Elon Musk Confirms Tesla’s Full Self-Driving Cars Will Soon Arrive in Japan

(Tech Times) – Despite a poor market performance in Japan, Tesla CEO Elon Musk confirmed on October 3 that Tesla’s Full Self-Driving suite will soon arrive in this Asian market.

A Japanese Tesla owner @Model3teslaJ tweeted on October 3 asking Musk when the FSD suite would make its way to Japan. The tweet says: “Elon, in Japan, we are still waiting for Navigate on Autopilot, Smart Summon, and FSD visualization preview. When will we get all these features?”

A Tesla Roadster Sport model sporting Shinagawa license plates.
The electric automaker’s chief simply replied: “Coming soon.” While Musk did not say any approximate date of the Japan launch, he still confirmed that FSD would reach the Japanese market in the near future.

Tesla’s FSD is one of the world’s most advanced driver assistance systems. While the semi-autonomous or self-driving software is relatively new, some of its features are not approved in some overseas markets. Tesla must modify its FSD software and Autopilot since traffic rules and laws are different in other countries to ensure drivers are safe from traffic violations.

In fact, Tesla’s international launch of the FSD suite has been long delayed since the company still figures out the right features in each market. “Very important to make sure this is done right,” said Musk as he talked about the postponed FSD suite release.

Why Tesla has not yet conquered the Japanese automarket?
Interestingly, after 10 years since Tesla first reached Asia, the automaker has become a major player in this the Asian market, particularly in China. However, it still failed to penetrate the Japanese car market.

Unlike in China where Tesla has already established itself in the Chinese EV market, the American automaker remains an underdog in Japan, the world’s third largest car market.

In 2019, Japan’s sales are just a minuscule share of the Tesla’s 367,500 total cars delivered. The company did not even mention the exact figure of its sales in this country, Peter Lyon’s sources estimate that Tesla sold less than 1,300 units in Japan, which is just a dot in the country’s 5.2 million total number of cars sold. Tesla’s 2019 sales does not even reach to a month’s sale of Nissan LEAF, the country’s biggest selling EV, which had an average monthly sale of 1,650 units.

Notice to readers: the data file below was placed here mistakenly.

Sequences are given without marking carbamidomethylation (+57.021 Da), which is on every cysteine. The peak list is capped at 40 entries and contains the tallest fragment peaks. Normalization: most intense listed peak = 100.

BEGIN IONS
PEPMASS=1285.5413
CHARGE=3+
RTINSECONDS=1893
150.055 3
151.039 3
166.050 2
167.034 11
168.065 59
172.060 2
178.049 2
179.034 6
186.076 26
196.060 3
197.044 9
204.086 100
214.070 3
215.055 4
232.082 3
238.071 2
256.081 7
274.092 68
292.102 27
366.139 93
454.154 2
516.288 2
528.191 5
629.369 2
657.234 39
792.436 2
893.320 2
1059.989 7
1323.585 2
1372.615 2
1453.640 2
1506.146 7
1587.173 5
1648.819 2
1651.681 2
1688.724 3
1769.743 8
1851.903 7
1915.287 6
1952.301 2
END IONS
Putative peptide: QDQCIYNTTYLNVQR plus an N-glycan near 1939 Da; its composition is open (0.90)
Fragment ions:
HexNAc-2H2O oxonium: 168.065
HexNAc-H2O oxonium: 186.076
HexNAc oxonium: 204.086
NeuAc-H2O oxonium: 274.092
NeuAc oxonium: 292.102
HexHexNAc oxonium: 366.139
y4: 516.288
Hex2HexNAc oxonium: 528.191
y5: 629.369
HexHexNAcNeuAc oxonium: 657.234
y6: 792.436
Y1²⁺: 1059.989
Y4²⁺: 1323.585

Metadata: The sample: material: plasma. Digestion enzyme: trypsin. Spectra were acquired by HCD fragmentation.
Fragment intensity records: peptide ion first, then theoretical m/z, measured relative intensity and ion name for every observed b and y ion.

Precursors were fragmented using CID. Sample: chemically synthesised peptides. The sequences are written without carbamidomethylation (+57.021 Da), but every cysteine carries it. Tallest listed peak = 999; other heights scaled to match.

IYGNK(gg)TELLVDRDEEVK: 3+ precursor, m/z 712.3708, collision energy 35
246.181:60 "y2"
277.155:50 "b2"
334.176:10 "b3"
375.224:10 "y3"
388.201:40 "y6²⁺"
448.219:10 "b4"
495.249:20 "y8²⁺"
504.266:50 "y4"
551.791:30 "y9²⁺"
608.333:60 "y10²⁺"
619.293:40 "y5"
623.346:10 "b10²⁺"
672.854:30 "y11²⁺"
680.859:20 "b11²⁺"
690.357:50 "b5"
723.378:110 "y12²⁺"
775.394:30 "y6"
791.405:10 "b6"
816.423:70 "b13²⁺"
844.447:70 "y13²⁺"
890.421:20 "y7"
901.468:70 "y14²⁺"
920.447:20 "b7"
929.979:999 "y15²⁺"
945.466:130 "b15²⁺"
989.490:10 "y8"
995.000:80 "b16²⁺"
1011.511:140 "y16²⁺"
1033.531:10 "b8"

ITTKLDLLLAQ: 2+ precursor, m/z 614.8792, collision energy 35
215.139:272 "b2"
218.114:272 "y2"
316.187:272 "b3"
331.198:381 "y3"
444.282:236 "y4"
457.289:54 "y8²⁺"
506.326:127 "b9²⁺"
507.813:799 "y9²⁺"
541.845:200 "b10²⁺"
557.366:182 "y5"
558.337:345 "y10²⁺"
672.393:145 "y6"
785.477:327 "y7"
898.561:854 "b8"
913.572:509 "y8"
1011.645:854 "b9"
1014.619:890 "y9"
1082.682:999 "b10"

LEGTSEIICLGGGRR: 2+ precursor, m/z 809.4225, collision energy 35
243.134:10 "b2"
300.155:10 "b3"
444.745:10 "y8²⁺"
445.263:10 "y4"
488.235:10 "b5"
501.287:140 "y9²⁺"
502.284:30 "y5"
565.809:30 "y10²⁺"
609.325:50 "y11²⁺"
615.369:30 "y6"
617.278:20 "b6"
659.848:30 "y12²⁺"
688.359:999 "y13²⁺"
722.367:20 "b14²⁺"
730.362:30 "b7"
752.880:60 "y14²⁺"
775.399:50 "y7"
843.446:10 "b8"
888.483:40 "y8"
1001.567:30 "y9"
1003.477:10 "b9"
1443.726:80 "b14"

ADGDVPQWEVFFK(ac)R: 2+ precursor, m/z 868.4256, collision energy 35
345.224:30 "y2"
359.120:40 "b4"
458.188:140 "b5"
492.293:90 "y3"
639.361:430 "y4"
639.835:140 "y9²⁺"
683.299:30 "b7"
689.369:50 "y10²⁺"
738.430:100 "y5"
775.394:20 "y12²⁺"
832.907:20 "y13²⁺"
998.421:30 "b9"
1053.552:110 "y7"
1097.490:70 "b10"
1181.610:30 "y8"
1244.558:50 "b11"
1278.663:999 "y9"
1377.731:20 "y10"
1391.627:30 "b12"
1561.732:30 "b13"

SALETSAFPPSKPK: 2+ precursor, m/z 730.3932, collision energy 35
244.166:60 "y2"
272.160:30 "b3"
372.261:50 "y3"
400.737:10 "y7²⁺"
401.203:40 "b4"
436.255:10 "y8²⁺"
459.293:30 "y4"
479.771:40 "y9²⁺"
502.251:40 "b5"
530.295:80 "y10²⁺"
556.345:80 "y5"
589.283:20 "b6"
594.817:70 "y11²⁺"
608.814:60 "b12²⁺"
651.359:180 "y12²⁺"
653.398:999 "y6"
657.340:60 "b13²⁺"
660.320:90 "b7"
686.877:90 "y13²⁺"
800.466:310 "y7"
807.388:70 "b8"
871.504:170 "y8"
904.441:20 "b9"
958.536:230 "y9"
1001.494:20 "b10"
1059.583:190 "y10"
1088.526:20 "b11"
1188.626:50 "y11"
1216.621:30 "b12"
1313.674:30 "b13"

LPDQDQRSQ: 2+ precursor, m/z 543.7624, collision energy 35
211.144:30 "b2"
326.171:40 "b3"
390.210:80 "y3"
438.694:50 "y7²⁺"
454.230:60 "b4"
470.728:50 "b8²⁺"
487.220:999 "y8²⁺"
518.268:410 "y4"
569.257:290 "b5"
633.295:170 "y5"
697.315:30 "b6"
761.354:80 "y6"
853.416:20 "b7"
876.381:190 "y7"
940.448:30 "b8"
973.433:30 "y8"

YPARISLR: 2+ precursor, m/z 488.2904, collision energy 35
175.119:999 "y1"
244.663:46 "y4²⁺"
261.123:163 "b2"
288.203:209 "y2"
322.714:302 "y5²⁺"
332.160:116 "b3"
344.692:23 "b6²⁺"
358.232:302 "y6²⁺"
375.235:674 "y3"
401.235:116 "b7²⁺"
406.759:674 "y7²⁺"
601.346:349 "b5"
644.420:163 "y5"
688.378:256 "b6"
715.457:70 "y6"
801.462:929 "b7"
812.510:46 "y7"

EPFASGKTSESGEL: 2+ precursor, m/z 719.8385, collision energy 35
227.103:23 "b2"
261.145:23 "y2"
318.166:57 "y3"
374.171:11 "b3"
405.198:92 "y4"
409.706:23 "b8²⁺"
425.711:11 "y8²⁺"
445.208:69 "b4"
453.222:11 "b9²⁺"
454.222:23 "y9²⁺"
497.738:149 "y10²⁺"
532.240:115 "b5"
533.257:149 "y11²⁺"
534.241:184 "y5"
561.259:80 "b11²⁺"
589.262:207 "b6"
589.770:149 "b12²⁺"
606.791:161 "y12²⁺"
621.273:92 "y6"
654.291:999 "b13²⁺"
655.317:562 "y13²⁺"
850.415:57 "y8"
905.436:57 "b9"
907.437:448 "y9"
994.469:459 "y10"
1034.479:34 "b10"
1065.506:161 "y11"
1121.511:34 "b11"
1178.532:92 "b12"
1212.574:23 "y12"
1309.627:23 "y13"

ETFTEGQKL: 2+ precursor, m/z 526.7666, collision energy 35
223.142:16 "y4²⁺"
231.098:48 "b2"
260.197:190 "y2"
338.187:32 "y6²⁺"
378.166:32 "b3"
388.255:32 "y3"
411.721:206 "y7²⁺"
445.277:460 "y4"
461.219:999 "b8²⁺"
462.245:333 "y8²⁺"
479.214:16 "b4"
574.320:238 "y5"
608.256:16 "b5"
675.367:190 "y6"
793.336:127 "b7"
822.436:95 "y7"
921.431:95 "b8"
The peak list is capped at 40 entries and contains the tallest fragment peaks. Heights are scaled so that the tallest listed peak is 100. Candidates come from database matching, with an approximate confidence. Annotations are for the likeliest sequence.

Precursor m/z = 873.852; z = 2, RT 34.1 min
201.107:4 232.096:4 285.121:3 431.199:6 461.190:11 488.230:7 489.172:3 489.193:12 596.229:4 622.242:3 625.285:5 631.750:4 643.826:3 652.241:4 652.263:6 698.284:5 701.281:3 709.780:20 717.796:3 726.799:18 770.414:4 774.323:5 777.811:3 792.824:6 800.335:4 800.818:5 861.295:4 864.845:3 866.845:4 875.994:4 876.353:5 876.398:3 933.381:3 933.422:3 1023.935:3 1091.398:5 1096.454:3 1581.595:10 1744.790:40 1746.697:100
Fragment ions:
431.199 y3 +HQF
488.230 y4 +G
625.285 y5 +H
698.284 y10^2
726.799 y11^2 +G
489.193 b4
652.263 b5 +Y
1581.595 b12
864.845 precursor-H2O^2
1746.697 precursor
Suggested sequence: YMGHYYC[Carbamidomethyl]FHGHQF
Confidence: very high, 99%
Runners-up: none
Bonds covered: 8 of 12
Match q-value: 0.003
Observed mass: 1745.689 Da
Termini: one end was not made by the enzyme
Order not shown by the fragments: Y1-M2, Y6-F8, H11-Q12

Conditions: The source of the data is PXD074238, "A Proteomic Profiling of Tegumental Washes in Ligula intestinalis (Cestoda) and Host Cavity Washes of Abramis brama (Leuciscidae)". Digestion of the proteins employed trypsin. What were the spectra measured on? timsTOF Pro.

Tesla’s poor sales in Japan may be due to its a small dealer network, limited brand recognition as well as the company’s car servicing capacity. The country’s obsession with hospitality-centric shopping is conflict of Tesla’s direct-to-customer model.

More importantly, the Japanese car market is apparently resistant not just to Tesla, but to all foreign brands. In 2019, Japan’s top 10 car brands were all Japanese. Compared to Toyota’s 1.5 million sales, Mercedes only sold less than 67,000 units.

However, 2020 may be better for Tesla as Model 3 remains the Japan’s fifth most popular EV as of May with 376 units sold. All the top four brands, of course, are all Japanese with Nissan Leaf leading the pack. Toyota Prius PHEV ranks second while Mitsubishi Outlander PHEV and Minicab MIEV gets the third and fourth spots, respectively.

Meanwhile, the other Asian markets are doing well for Tesla. In China, Tesla’s Q2 revenue of $1.4 billion is already more than twice than its 2019 sales and comprises more than 23% of the its revenue. Similarly, Tesla had its highest monthly sale in South Korea with 2,827 vehicles in June. In the first four months of this year, EV sales increased by 40%, a trend mostly attributable to Tesla. A hive of activity can also be found at Tesla sales and service centers in Taiwan, Hong Kong and Macao.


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